Making art accessible online

Maya Preuss and Eliot Rogal

Putting on his headphones, junior Elyon Topolosky gets ready to record a new song for Shir Madness. He starts recording on his phone while listening to the music, singing as if he is doing karaoke.

Because of the coronavirus, Shir Madness has been unable to get together in person to perform songs. Instead, they have been compiling videos with each member recording their part from home. While Topolosky is happy to participate in virtual Shir Madness videos, he is not sure whether the experience of singing virtually can have the same effect as being in person.

“It requires a lot of teamwork to sing a song together,” Topolosky said. “[Virtual singing] doesn’t have the same dynamics and effects as it would if we were in person singing together in one room.”

Topolosky is very excited about getting involved in the virtual version of arts he was already a part of, and he said that he has been able to gain new skills in recording and video editing.

“I’ve learned from a lot of people how to create those types of videos like sync video and sound, like the step-by-step process creating a video like that,” Topolosky said.

Many other arts activities have also gone virtual which has led to new opportunities. Director of Arts Education Dr. David Solomon believes that while the experiences with the arts may be different, they are not necessarily worse.

“[Virtual learning gives] the ability to bring people in, to virtually travel the world,” Solomon said. “We had Daniel Pearl music day and zoomed in Noah Shufutinsky (also known as Westside Gravy) …. And he is someone who we would not be able to be in school because he is in Israel.”

Solomon is also excited about new opportunities for the high school musical.

“[The musical is] a really exciting experience,” Solomon said. “We’re not doing a traditional show. I don’t know how it’s possible to do a traditional show in this setting. Instead, we are saluting the 17 musicals that will reopen on Broadway when the pandemic is over.”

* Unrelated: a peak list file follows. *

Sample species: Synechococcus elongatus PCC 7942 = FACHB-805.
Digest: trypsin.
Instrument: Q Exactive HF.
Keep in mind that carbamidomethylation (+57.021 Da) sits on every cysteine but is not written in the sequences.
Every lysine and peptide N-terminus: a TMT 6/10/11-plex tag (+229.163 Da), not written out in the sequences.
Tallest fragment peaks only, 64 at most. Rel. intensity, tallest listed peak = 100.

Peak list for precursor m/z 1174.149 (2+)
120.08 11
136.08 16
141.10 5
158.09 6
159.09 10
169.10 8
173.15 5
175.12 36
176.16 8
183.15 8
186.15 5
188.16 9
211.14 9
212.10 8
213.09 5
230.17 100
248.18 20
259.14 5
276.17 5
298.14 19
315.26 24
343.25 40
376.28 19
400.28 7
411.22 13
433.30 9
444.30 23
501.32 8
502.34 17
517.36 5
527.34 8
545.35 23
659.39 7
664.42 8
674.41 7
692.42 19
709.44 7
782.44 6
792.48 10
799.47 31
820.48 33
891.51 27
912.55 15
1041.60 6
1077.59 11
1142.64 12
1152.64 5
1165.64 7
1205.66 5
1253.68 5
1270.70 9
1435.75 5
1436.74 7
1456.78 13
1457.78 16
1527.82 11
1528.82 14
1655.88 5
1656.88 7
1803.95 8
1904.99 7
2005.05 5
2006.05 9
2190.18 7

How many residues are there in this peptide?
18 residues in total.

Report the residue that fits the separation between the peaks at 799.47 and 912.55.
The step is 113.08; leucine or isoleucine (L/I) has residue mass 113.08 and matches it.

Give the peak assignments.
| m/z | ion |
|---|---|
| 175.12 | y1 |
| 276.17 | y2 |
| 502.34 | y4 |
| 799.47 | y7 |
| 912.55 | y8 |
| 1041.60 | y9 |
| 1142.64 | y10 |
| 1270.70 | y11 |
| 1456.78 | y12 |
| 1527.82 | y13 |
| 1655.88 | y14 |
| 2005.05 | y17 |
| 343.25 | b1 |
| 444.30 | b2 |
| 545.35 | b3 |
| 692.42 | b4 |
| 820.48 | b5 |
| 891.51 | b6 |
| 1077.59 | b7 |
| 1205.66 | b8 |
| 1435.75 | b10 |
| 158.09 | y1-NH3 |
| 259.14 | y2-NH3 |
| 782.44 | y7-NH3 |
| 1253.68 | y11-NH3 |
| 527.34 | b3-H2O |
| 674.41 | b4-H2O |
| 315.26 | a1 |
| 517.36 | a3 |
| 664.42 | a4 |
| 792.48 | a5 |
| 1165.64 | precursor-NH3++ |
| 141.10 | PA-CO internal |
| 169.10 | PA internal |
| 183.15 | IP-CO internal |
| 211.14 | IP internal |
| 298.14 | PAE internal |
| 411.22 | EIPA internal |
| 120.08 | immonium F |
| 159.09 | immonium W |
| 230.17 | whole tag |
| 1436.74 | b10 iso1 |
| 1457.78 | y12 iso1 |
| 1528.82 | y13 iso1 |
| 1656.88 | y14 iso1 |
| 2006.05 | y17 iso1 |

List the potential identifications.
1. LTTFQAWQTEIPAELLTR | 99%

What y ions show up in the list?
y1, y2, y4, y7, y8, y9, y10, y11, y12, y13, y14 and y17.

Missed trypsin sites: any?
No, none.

While some plans for arts programming have changed, there are many new and exciting opportunities that were not going to happen before. One such opportunity was the video club. Solomon thought the video club was a great opportunity to get students involved in video production for morning announcements and other video opportunities.

For CESJDS art classes, boxes of materials were put together by teachers and distributed at the start of the year in order for students to have the necessary materials to participate in class.

In visual arts teacher Jessie Nathans’ class, students have been using common household items such as cardboard to create looms and prepare for World Art Night in January. World Arts Night is a new event that is still in planning but will be similar to Arts Chai Lights, where there will be many art-related activities.

Nathans believes that even with all the changes, arts are still going to be a great way for students to be themselves.

“Art is a great way to check on your feelings and express yourself in meaningful ways, and everyone’s art is different, so as long as they show up with their supplies, amazing art comes out of it,” Nathans said.